A retired Indianapolis fertility doctor allegedly impregnated several patients with his own sperm – not semen donated by medical students, as they’d been promised – during his decades-long career, PEOPLE confirms.
Dr. Donald J. Cline appeared in Marion County Superior Court on Monday and entered not guilty pleas to two felony counts of obstruction of justice in connection with the investigation, according to court records obtained by PEOPLE.
Cline, 77, was released on his own recognizance and is due back in court Oct. 17 for the next hearing in his case.
Records show that Cline has a history of similar allegations regarding insemination, which he has repeatedly denied over the years to law enforcement, leading to the obstruction charges.
His attorney, Tracy Betz, did not immediately respond to PEOPLE’s requests for comment.
Cline is alleged to have misled investigators who had been looking into complaints filed by two adults who contend he fathered them.
Cline operated a fertility clinic during the 1970s, according to authorities, and over an eight-year period he allegedly donated his own sperm at least 50 times.
It’s unclear how many people Cline is alleged to have successfully fathered in this way, though the court documents show it could be at least three.
According to the court records, Cline denied using his own sperm more than 30 years ago, telling detectives then the seminal fluid he’d used with his patients came from dental and medical students. He also promised that the donated sperm would not be used in more than three pregnancy attempts.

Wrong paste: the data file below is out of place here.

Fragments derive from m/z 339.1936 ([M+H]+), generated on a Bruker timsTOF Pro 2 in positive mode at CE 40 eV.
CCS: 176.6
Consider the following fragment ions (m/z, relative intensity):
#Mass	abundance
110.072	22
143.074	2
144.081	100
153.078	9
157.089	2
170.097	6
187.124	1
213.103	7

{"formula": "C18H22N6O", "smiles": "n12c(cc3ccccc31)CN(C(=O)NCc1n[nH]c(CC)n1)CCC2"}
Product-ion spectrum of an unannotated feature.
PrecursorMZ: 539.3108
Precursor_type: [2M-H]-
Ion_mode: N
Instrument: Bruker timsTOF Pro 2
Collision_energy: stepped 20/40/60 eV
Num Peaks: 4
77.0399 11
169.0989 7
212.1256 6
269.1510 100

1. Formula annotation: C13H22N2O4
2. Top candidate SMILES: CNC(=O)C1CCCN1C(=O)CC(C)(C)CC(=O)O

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According to the court records, a woman whose mother had been one of Cline’s patients took an at-home DNA test, which showed she was related to eight people in the company’s database.
Two other individuals exploring their ancestry through DNA tests discovered they were related to 70 of Cline’s relatives, records show.
Investigators allege that when six of his former patients’ children confronted him, Cline told them “he used his own sperm whenever he didn’t have a donor sample available.”
“It was unethical what he did. He was telling his patients one thing and doing another,” one of Cline’s alleged children told Fox59. “I want to find out as much truth as I can but I know deep down that we never will know the complete truth as to how many siblings we do have.”
Another of the doctor’s alleged children, a woman, wrote online about how Cline’s alleged actions have raised the possibility of unwitting incest for multiple people.
“I am outraged by this clear breach of ethics in the field of medicine,” she wrote.
But court records indicate Cline again denied the allegations to authorities, writing in a letter to the Indiana Attorney General’s Office, “I can emphatically say that at no time did I ever use my own sample for insemination.”
Cline retired in 2009.